Category Archives: Brain From Outer Space

The Story Behind the Story: The Spider Strikes

The Spider Strikes is the third story in Atoms for Peace (available for purchase at Amazon in paperback and multiple retailers such as Amazon and Barnes & Noble as an ebook). Like the others in the collection, I wrote it with an eye to setting things up for (the still-unfinished) Brains From Outer Space. Specifically, this would introduce Steve Flanagan, my primary protagonist, and introduce him to Gwen Montgomery who appeared in the initial story in the collection. It proved a lot of work, because there was a lot to introduce.

For one thing, in the two years since Atoms for Peace, Gwen’s becoming a science investigator for the Technology and Science Commission. The federal government has decided that to avoid the kind of mad-science research that figured in the first story (or in movies such as I Was a Teenage Werewolf or Fiend Without a Face), researchers must apply for a federal license. The TSC reviews them, deciding thumbs up or down. This can be based on potential risks (nuclear research is very unlikely to pass muster) or the character of the applicant (will they follow the rule). The guys behind the TSC (Senators Jack Kennedy and Richard Dorman pushed the bill that created it) realized that some researchers might just go ahead unlicensed, or start exceeding parameters once they got the license. Someone needed to investigate and prevent that, so the TSC suddenly acquired an investigating arm.

While I don’t go into a lot of detail, I had to explain the basics. And then there was Steve, whose backstory is a lot more complicated than Gwen’s or Dani Taylor’s. He and his brother Tommy grew up in a tenement, got taken away by social workers (this was largely accepted practice until decades later when it began affecting middle-class Americans) and raised in an orphanage (their parents, by the 1950s, are both dead). Tommy was a good, quiet kid; Steve pushed back against bullies, including the bullies on the staff. He got beat up a lot and went for  couple of short stays in reform school. After he realized the orphanage doctor was putting something bad in the shots he was giving the kids, he tried to smash all his equipment. That got him a long stay (what was in the injections? Well, that’s a key part of Brain).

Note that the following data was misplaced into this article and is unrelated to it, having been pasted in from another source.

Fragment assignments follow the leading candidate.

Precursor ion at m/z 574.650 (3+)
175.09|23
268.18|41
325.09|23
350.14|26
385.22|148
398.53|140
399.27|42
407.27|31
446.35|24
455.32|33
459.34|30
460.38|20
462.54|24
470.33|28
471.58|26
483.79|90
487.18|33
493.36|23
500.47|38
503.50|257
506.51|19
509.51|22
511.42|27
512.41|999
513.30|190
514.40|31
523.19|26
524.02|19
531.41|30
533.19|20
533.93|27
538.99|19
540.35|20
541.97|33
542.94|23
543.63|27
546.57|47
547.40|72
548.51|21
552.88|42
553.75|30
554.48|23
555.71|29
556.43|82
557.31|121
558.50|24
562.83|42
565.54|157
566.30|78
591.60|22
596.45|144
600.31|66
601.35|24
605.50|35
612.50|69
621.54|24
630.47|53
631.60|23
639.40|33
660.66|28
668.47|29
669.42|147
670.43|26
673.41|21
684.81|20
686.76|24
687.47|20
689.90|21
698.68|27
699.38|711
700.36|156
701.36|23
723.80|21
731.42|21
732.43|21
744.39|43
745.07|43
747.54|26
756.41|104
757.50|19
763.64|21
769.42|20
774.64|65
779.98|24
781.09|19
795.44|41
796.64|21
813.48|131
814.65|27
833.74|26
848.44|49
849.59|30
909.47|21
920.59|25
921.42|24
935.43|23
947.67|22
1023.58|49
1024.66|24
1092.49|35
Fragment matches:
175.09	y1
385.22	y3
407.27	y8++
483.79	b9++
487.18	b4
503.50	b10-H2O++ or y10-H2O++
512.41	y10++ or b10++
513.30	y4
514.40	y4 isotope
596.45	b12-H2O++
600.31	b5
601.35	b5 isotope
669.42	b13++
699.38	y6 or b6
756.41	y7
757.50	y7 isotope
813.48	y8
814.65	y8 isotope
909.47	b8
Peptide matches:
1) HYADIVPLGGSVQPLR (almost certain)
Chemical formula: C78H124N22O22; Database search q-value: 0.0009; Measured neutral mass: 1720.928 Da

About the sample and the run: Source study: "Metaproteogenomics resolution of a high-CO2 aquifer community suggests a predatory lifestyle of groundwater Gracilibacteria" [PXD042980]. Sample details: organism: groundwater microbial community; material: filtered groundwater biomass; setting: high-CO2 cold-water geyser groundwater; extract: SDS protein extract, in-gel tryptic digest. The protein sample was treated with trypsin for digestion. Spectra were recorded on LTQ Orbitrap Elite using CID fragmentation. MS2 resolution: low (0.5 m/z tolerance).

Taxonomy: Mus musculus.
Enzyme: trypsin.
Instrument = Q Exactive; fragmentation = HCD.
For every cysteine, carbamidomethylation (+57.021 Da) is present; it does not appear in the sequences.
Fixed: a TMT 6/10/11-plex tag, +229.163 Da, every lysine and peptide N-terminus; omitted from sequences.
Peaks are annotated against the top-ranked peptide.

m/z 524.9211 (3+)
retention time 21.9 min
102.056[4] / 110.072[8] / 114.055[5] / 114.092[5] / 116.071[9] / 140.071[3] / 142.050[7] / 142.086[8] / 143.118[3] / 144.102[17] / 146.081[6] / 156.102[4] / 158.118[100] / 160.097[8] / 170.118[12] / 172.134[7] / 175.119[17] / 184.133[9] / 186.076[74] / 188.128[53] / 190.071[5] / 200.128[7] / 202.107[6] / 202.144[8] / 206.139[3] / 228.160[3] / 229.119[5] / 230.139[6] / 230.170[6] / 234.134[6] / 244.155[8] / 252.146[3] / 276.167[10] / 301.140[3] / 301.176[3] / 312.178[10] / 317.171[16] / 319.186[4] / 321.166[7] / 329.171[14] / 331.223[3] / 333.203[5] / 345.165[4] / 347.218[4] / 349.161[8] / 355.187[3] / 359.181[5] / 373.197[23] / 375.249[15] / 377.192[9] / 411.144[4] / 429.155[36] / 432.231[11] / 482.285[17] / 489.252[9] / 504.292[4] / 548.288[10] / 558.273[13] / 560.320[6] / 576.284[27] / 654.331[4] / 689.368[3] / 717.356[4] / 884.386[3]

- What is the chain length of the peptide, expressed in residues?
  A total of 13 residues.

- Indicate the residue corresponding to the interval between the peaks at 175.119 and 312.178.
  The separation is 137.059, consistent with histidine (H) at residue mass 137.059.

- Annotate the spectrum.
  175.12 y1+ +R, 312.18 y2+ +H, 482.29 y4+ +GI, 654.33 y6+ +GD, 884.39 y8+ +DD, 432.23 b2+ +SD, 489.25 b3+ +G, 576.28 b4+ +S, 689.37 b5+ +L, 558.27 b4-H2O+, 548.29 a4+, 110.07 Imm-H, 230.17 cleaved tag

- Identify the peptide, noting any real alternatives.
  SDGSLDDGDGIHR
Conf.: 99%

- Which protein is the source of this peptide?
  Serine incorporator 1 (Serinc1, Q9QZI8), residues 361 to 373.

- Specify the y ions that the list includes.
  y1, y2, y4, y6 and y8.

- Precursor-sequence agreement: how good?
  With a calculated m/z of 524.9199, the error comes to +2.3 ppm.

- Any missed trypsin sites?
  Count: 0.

Tommy got adopted by two Soviet agents who were caught working against the country. He disappeared. Steve, now all grown up, is determined to find him, somehow. While following up a trail in Philadelphia, he winds up helping Gwen against a killer robot spider. He doesn’t know it but his life path just changed …

One of the reasons Gwen recruits Steve to help her is that while some branches of Science Investigations allow women agents, they all insist on pairing them with men who can handle “the rough stuff.” Gwen is perfectly capable of handling trouble, but rules are rules; with her partner hospitalized early on, the only available alternative is a sexual harasser, so no. Telling her boss she’s found someone to handle the “rough stuff” so the harasser can stick to his current investigation solves that problem.